The centre of London might not fit most people’s definition of the word ‘beautiful’ but private jet hire firm, PrivateFly, has recognised London City Airport for having one of the most scenic approaches in the world. The Docklands site made seventh place out of ten airports in a list of “stunning and inspirational” airport approaches, one of only two hubs in the UK to make the grade.
Sion Airport, located in the Swiss Alps, came top of PrivateFly’s poll. The tiny hub is served by just one airline, the specialist skiing holiday firm, Snowjet, and is guarded by enormous mountains, making approaches particularly difficult for inexperienced pilots. PrivateFly’s advice for Sion-bound aviators is, “avoid the hospital.”
In second place, Princess Juliana Airport on the island of St. Martin is famous the world over for its unusual approach, which forces planes to cross the tourist hotspot, Maho Beach, at very low altitude. The airport is popular with local aviation enthusiasts, who can ‘ride the perimeter fence,’ essentially, hold on until they are thrown off by the engines of departing airliners.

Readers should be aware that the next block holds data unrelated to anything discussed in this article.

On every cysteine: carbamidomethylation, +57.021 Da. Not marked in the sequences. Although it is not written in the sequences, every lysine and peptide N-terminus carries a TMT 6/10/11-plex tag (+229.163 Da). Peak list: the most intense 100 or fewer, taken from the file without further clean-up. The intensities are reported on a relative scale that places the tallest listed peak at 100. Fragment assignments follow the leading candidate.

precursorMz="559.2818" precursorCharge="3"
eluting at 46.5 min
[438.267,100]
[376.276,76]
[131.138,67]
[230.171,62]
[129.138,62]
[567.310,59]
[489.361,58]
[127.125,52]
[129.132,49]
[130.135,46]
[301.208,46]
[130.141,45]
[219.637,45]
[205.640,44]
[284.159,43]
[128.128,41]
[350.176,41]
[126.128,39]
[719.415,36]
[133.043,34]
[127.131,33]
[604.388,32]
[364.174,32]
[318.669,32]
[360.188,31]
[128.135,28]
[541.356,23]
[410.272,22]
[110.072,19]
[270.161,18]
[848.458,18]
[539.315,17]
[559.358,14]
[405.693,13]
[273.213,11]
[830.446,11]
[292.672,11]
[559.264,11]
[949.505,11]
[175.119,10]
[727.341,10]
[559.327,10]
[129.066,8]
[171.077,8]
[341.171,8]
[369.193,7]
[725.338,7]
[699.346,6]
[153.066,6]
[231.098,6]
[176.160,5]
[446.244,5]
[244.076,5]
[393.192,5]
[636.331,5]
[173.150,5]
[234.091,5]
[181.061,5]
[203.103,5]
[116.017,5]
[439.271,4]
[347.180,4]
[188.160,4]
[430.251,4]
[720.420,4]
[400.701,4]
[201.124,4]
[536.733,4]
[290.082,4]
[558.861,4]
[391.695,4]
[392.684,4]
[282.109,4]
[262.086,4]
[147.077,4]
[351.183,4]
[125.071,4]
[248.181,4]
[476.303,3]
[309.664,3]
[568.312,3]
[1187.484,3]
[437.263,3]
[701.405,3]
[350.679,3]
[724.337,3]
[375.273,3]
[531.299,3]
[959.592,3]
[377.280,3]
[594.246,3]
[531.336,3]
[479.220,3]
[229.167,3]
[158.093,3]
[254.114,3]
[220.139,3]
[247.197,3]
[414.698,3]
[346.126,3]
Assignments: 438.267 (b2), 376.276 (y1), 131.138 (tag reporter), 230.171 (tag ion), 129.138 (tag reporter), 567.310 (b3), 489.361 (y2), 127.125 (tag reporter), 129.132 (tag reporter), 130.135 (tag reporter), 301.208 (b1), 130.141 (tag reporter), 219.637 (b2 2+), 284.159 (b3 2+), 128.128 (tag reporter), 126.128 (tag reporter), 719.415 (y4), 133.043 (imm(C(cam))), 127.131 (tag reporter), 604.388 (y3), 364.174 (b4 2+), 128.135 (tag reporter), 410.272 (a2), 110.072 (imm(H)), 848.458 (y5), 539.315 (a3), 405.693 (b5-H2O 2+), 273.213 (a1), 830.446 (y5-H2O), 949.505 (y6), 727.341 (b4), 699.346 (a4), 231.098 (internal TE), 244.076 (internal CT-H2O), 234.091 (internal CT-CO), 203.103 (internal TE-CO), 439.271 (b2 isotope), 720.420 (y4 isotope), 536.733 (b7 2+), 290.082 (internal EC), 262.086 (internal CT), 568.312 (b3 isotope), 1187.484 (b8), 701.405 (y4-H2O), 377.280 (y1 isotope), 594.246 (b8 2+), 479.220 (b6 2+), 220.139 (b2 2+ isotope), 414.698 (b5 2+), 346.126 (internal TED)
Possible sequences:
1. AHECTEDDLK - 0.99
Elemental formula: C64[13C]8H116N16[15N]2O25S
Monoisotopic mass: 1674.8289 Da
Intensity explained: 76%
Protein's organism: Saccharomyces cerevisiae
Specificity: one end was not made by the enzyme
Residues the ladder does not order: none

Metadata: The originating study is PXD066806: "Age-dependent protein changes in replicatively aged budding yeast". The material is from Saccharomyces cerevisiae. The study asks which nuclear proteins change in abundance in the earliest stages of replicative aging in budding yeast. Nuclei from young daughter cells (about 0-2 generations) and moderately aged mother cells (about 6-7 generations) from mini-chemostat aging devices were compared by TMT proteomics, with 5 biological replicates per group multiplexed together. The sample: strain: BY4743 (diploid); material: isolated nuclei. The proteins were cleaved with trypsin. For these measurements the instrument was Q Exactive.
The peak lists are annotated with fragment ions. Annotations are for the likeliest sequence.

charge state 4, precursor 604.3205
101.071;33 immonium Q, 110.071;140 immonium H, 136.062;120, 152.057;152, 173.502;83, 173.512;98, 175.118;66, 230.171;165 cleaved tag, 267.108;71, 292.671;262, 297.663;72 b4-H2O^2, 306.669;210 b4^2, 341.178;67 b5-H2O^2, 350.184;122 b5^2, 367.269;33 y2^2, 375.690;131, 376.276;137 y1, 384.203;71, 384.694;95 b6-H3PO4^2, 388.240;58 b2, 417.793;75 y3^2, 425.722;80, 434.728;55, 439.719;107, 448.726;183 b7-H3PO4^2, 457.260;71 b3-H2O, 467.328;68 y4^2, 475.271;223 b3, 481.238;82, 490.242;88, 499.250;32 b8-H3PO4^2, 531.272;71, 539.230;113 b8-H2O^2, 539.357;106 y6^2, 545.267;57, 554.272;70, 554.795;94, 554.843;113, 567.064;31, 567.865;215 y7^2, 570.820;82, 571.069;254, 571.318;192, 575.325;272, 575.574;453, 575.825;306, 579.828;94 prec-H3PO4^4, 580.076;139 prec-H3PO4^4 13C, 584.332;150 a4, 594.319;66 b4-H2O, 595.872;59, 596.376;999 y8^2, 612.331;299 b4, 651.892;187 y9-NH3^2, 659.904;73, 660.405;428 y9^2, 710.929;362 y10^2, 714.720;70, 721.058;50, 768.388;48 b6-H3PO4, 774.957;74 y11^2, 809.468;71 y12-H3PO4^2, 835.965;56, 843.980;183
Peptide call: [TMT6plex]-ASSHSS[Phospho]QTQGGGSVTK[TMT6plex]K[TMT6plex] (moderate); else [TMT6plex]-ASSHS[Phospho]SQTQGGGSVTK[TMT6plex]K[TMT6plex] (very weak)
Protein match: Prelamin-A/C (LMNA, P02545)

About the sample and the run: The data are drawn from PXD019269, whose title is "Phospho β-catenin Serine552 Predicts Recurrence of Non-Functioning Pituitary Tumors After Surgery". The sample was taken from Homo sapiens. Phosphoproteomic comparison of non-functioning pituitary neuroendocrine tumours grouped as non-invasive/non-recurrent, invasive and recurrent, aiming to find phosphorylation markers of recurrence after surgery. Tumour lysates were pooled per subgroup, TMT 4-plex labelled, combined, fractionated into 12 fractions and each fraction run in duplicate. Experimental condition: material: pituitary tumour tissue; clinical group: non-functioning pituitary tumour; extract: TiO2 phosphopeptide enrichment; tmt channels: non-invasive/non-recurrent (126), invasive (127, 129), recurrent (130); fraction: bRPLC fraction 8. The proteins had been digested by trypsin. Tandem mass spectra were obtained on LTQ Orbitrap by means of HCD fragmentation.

Gustaf III Airport on Saint Barthélemy, in the Caribbean, came in third, whilst Gibraltar Airport was in fourth place. St Gallen-Altenrhein in Switzerland was placed fifth, with possibly the only runway in the world to have been built on a swamp. Sixth is the very impressive, Madeira Funchal, which has a runway suspended 70m above the Atlantic Ocean by 180 columns.
In seventh place is the ever-exotic hub, London City, which offers visitors views of the London Eye, Big Ben, and Canary Wharf. PrivateFly lauded City’s “fairground-like” approach – “the glide path is set at stomach-churning 5.8 degrees, as opposed to the usual three.”
Nepal’s Tenzing-Hillary Airport, created by Sir Edmund Hillary and the Sherpa, Tenzing Norgay, was in eighth place, with a terrifying approach that involves sharp turns, long dives into rocky valleys, and an uphill landing. Ninth on PrivateFly’s list of airport approaches needs no introduction: Las Vegas, known worldwide as a luminous haven in the barren Nevada desert, and the setting for more than a few Hollywood movies.
Barra Airport on the Outer Hebrides was number ten, chosen for a rather odd characteristic – it disappears once a day. Barra sits on the beach, and flight times are organised around the movement of the tides. The hub also makes use of three runways, designed to alternate according to wind direction.
PrivateFly’s chief, Adam Twidell, said that the ten airports mentioned are a “reminder that a journey by air can be a life-enhancing experience.”